More Than Itchy: How Fleas and Ticks Can Affect Your Cat

Fleas and Ticks.

No one wants to see their kitties suffering from these nasty blood-suckers, but most pet owners know they're a fact of life. Here in the Gulf South, where it seldom gets cold enough to kill them off, they're a year-round problem. And, unfortunately, they can cause more problems than just itchiness.

 

cat fleas and ticks

Fleas and Ticks Can Cause:

Skin Irritation -- Some veterinarians say flea allergy dermatitis (FAD) is the most common skin condition in cats. FAD occurs when your cat has an allergic reaction to flea saliva after being bitten. This type of sensitivity causes incessant itching -- often around the hindquarters, though it can also often be seen on the face and head. Your cat may scratch the same place, often creating bare spots in her coat. Her skin may be red and irritated, or you may even see sores. Unfortunately, it isn't always obvious that fleas are the cause. Depending on the flea life cycle, they may not leave a lot of evidence of their presence behind, other than the skin problems. If your kitty has skin irritation, it's best to make an appointment with your veterinarian.

Tapeworms -- Because fleas can carry tapeworms, anytime Kitty swallows a flea (usually during grooming), s/he is at risk for contracting tapeworms. If you see something that looks like grains of rice in Kitty's stool, you know s/he has tapeworms. Luckily, they're not serious and are easily eliminated - just call your veterinarian!

Anemia -- It's easy to forget that fleas drink blood, but they do. And lots of fleas drink lots of blood, leading to blood loss. That blood loss causes anemia (that is, having too few red blood cells). It's most common in kittens, but it can occur in any cat that has a severe enough infestation. In fact, if the anemia is severe enough, death can result!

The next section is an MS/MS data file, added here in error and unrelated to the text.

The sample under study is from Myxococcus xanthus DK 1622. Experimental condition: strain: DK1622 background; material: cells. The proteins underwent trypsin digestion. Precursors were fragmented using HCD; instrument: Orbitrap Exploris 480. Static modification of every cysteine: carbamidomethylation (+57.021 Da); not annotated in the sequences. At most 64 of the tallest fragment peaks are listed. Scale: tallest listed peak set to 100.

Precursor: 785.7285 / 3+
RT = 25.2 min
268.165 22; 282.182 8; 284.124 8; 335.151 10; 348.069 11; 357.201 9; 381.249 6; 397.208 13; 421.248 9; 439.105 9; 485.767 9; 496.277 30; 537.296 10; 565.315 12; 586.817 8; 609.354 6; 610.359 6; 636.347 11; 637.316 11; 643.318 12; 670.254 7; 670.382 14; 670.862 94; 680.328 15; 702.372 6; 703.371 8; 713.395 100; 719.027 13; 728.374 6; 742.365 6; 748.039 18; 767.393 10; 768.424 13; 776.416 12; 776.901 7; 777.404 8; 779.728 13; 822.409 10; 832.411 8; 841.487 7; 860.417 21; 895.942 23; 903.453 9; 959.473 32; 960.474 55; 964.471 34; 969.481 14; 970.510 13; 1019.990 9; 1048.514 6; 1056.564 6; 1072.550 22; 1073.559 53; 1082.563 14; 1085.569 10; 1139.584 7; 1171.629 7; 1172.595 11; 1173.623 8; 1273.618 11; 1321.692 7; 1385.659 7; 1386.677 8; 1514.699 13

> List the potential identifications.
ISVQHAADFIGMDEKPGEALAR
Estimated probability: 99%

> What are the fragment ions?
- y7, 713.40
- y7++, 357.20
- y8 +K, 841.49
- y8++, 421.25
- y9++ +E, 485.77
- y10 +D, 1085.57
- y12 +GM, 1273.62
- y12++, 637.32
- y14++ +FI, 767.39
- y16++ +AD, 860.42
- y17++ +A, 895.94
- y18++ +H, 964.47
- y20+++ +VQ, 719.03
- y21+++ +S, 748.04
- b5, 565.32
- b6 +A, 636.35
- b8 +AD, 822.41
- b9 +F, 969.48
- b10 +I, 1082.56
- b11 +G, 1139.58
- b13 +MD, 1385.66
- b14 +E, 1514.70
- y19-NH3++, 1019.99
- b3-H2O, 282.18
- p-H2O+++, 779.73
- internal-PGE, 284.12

Tick-borne diseases -- Carried by ticks, Lyme disease is one of the best known tick-borne diseases. It’s actually rare in cats, though your cat could bring in a tick which could be transferred to you. Rocky Mountain Spotted Fever and Cat Scratch Fever can also be transmitted by fleas and ticks and can spread from cats to people. 

 

Types of Flea and Tick Prevention

All pets are at risk when it comes to fleas and ticks, even indoor cats. Sometimes cat owners think their indoor cats can’t get them, but that’s not true. You can bring fleas and ticks in on your clothes, and, if you have a visiting pet, they could bring the parasites with them. Getting rid of fleas and ticks is harder than preventing them, so it's important to keep your pets current on their preventatives. 

You’d do well to discuss flea and tick prevention strategies and products with your veterinarian, not only because we stay current on the different options, but we also take into account your pet’s lifestyle, age, and other factors in recommending the best produce for you and your cat. 

 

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